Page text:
Essentially, Good Burger was born out of a random character decision made during one little sketch. “It was where [Josh] could have a remote control that could control his entire life,” Mitchell told The A.V. Club. “So, he could fast-forward through his sister nagging, he could make pizza come really quickly. I was the pizza guy. I came to the door, and the pizza guy didn’t really have a voice, so I was like, ‘Mleh, here’s your pizza! That was the first time we saw Ed, and so they created Good Burger.”

3. ED’S LOOK WAS INSPIRED BY MILLI VANILLI.

When prepping for Ed’s debut on All That, Kel Mitchell spotted what would become the character’s signature look. “I remember I went to the hair room, and I saw these braids. It was like these early Brandy ’90s Milli Vanilli braids. I put those on, and it came to life,” he told The A.V. Club.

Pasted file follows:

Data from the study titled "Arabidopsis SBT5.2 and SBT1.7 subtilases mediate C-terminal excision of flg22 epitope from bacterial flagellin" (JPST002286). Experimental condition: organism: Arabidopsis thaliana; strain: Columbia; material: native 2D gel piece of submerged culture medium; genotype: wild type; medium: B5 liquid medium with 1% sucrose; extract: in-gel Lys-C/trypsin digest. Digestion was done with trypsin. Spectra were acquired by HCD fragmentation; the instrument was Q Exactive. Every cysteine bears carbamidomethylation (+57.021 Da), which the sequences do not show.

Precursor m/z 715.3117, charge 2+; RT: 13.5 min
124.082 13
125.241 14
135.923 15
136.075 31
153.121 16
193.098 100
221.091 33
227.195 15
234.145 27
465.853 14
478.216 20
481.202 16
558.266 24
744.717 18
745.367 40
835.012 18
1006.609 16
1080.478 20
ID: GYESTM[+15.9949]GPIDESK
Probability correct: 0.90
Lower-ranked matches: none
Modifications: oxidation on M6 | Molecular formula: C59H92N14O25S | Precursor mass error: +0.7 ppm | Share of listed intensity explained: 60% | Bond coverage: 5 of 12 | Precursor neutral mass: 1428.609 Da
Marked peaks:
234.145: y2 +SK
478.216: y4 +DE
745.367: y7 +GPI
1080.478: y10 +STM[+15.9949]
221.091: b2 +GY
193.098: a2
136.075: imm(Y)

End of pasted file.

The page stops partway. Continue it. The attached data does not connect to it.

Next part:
4. THOUSANDS OF POUNDS OF MEAT STUNK UP THE SET.

Nickelodeon

For a movie all about burgers, you better believe the production had a ton of them sitting around on set. "At one point, there was over 1750 pounds of meat on the set," Kenan Thompson told The Morning Call. "Some of it was old meat. It was so nasty. Some of the burgers would stay out there for a long time. I felt sorry for the extras who had to eat them with cold, clammy fries. But on screen, those burgers look good."

5. ELMER’S GLUE WAS USED TO KEEP THE FOOD LOOKING FRESH.

In order to keep the food looking good on screen, the production resorted to old, albeit inedible, tricks. "It was so gross, because when I scoop out ice cream in the movie, it was really vegetable shortening with food coloring,” Mitchell told The Morning Call. “When I poured milk on cereal, we used Elmer's Glue so the flakes wouldn't get soggy."

6. KENAN AND KEL CONTRIBUTED TO THE GOOD BURGER SOUNDTRACK.